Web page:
Why Gandhi is still relevant today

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The Mahatma’s message can guide everyday life as well as global affairs

This year marks the 67th anniversary of the assassination of Mahatma Gandhi. For the past four years, the University of NSW and the Australia India Institute at the University have marked the day with a Remembrance Ceremony and an invited speaker to present the Gandhi Oration. Seeing the bust of Gandhiji on one side and Nelson Mandela on the other side of the UNSW library lawn brings a feeling of immense pride and inspiration that the principle of non-violence can achieve lasting results.
Gandhi.Indian Link
The invited speakers come from a broad spectrum of society. Pat Dodson, the well-known Aboriginal elder; Tom Keneally, the award winning author, and Michael Kirby, the outspoken and sometimes controversial judge were speakers during previous years.
Last year, the oration was delivered by Ela Gandhi, a soft voiced lady who spoke with firmness and conviction echoing the life of her grandfather. She is convinced that more than ever, that Gandhiji’s example is relevant in everyday living as much as it is in global affairs.
This year, Peter Greste was the speaker. He is the journalist accused of spying and was imprisoned in Egypt until global pressure made the Egyptian government relent and release him. Journalists are the medium through which the world learns about the atrocities perpetrated in the name of religion or ideologies at home and abroad. Greste’s examples of freedom of expression based on facts should be a wake-up call to many journalists to check their facts and their authenticity before writing.
His exposition of three Gandhian principles – non-cooperation with anything that is humiliating, self-expression, particularly freedom of speech, and the over-riding principle of truth – was brilliant. The rapt audience in the full hall were spellbound as Greste’s talk flowed effortlessly.
How does one apply the principles of non-violence in everyday life? The most effective teaching of Gandhiji is in his status as a role model. The importance of translating one’s belief into action is so vital in everyday life. Without the living proof illustrated by each one of us, values stand to be discounted.
Gandhi.Indian Link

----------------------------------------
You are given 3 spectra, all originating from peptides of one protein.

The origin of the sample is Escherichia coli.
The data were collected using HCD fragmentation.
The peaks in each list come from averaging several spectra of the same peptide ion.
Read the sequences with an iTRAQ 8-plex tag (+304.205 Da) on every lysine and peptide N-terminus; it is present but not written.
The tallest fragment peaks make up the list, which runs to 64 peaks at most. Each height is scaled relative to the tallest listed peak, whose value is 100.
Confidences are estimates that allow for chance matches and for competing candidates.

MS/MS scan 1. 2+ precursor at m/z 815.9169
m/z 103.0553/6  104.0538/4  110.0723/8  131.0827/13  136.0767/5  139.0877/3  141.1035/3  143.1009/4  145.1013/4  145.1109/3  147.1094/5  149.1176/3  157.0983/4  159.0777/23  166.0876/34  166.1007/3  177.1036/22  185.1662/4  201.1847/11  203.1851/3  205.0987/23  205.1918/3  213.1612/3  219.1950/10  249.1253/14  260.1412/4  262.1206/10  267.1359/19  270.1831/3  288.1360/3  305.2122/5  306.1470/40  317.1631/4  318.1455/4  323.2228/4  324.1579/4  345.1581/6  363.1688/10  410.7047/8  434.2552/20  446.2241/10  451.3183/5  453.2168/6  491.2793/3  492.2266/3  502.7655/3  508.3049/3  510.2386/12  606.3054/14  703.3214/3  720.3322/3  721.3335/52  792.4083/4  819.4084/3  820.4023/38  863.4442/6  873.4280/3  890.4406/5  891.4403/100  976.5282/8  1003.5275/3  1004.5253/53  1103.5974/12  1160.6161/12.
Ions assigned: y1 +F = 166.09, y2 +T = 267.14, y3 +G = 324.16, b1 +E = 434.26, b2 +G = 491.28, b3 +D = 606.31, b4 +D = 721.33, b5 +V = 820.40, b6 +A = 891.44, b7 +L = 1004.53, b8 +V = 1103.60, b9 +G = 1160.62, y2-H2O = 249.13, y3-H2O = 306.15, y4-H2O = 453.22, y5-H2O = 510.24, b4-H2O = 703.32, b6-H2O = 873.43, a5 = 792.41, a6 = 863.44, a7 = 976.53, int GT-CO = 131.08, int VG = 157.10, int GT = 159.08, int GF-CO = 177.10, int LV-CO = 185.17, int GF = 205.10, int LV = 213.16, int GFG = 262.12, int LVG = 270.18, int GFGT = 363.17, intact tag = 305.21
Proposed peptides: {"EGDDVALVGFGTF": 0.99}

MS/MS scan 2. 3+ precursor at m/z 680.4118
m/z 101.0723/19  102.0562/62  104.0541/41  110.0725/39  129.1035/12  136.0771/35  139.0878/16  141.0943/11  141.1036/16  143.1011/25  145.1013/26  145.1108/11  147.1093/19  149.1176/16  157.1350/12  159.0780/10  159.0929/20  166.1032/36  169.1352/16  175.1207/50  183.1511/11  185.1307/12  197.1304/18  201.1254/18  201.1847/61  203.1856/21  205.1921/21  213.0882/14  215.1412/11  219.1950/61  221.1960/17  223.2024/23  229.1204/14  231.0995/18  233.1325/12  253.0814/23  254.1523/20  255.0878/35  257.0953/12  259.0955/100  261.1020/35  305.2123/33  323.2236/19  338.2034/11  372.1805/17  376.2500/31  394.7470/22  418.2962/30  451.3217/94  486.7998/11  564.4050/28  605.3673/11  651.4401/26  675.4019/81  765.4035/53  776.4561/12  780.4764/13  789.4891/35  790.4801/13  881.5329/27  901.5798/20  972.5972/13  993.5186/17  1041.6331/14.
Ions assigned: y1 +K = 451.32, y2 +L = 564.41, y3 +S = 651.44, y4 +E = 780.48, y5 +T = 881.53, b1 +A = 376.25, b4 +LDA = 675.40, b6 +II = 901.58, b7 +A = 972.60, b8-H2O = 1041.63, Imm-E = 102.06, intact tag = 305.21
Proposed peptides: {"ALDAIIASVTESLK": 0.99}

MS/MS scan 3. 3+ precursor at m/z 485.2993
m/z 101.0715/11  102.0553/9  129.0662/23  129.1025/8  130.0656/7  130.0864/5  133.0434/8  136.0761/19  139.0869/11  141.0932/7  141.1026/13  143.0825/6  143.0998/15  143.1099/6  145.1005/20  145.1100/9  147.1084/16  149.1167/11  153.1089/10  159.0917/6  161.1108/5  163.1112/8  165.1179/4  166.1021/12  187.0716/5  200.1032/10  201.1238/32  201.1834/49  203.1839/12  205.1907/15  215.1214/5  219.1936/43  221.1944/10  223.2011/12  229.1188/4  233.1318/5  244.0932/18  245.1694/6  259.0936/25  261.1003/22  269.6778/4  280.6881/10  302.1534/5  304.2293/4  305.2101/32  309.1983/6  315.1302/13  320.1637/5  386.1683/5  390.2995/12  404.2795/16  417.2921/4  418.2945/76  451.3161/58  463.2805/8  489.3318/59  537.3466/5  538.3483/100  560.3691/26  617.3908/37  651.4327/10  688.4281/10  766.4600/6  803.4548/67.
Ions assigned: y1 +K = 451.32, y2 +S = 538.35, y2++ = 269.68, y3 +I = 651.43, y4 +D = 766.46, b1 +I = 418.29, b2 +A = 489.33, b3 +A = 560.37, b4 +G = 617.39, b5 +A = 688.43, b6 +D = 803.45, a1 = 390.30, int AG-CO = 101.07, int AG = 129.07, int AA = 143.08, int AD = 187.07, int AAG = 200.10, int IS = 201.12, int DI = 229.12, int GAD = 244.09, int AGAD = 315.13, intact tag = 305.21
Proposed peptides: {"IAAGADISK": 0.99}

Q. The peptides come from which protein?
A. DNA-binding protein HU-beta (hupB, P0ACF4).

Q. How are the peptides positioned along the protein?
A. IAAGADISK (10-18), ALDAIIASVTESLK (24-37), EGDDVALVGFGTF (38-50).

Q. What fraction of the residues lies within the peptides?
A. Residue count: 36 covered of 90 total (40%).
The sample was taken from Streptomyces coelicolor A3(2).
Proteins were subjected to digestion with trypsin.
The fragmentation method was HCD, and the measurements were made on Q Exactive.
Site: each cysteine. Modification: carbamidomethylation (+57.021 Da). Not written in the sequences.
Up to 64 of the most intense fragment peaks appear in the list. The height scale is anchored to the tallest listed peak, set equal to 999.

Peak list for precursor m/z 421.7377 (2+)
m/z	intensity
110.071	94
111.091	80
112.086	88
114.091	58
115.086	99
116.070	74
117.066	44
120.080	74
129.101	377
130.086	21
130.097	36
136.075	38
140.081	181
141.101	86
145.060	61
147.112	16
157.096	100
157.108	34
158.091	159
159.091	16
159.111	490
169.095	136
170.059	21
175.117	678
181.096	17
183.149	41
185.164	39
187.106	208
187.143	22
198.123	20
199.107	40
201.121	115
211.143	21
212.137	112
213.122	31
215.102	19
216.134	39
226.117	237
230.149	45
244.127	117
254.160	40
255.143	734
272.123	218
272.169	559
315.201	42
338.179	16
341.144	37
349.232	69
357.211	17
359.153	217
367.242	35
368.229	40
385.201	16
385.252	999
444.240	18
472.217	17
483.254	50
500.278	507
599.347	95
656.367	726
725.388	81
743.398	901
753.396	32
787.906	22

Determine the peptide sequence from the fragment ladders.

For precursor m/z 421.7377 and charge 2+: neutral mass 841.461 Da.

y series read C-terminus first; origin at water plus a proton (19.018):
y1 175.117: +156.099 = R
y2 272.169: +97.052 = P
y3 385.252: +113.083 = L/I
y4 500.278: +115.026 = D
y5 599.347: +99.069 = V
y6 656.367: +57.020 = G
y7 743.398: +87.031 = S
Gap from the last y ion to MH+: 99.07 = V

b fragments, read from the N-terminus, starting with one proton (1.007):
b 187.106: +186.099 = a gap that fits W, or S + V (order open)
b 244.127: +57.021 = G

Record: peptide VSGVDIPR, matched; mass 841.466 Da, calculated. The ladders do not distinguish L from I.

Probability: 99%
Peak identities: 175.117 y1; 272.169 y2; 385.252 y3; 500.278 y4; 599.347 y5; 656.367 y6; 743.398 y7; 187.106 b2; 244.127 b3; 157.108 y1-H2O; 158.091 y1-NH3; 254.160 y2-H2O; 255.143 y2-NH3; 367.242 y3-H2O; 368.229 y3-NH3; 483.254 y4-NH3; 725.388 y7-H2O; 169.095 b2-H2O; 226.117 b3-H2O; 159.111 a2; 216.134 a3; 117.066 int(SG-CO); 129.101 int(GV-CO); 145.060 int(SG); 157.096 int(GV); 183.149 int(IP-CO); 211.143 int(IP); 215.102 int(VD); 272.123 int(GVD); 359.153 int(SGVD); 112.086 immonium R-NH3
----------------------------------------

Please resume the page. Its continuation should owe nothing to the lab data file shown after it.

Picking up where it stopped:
“When someone slaps you on one cheek, show him the other.” Metaphorically, this could be taken to mean one should not retaliate using violence against violence. As responsible adults, we may follow this advice in simple ways every day, such as by ignoring hostile verbal remarks, by not using sarcastic and vilifying language, by listening more attentively and, above all, by showing respect to all irrespective of age, religion, colour of the skin or gender.
These days, society as a whole is very conscious of protecting animals, whether in the wild or as pets. We go to great lengths to protect endangered species. Yet, in many instances, we ignore the plight of our own fellow humans. The disparity in wealth between the haves and have-nots is getting wider. The sense of selfishness is growing exponentially and a sense of powerlessness pervades the millions who comprise the ‘have-nots’.
Human values are dropping off at the wayside. No more does the selfless, compassionate helping hand reach out to the poor and disadvantaged. Yes, at an individual level, many are generous and altruistic, but there are those who do not share, even within their own families. At the systemic global level, exploitation of the disadvantaged is prominent. The given wealth of the world, be it minerals, fuel or water, is more than enough to share, but the spirit of sharing is sadly non-existent on the world stage. Countries, sects and geographical borders divide and rule.
Great men like Gandhiji and Mandela lived their values of non-violence, compassion, non-sectarianism in their daily life. Gandhiji was adamant that everyone followed the same rules, be it his wife or daughter or son or a high ranking official.
An adult’s behaviour in a domestic situation is a most powerful lesson. Education of the younger generation to behave with compassion and respect begins at home. Role-modelling is the best teacher.
behaviour modelling.Indian Link
‘Do as I say and not as I do,’ is a commonly illustrated example in many homes. Sadly, the lesson learnt is perpetrated generation after generation because what is said is not what is shown in action. If children have to show respect, they need to see adults practising such respect. Giving has to be shown in the sharing they see around them.
Living by the principles of non-violence, truth and fairness can be followed if we put our minds to it. In simple, every day actions and words we can express these ideals very effectively. It requires conviction, courage and the readiness to defend these principles. Far too many of us, for far too long, have shied away from acting on these principles ‘to keep the peace’ or the notion that ‘one person acting in isolation is not going to change the world.’ It can. A journey of a thousand miles begins with the first step.

Dr Saroja Srinivasan
Dr Saroja Srinivasan
Dr. Srinivasan is a western trained clinical psychologist by profession; has been living in Sydney for over 40 years; interested in wisdom traditions in particular Indian philosophy and how it can inform us to lead a happy life; in her columns she has tried to synthesise her personal and professional experiences in dealing with everyday situations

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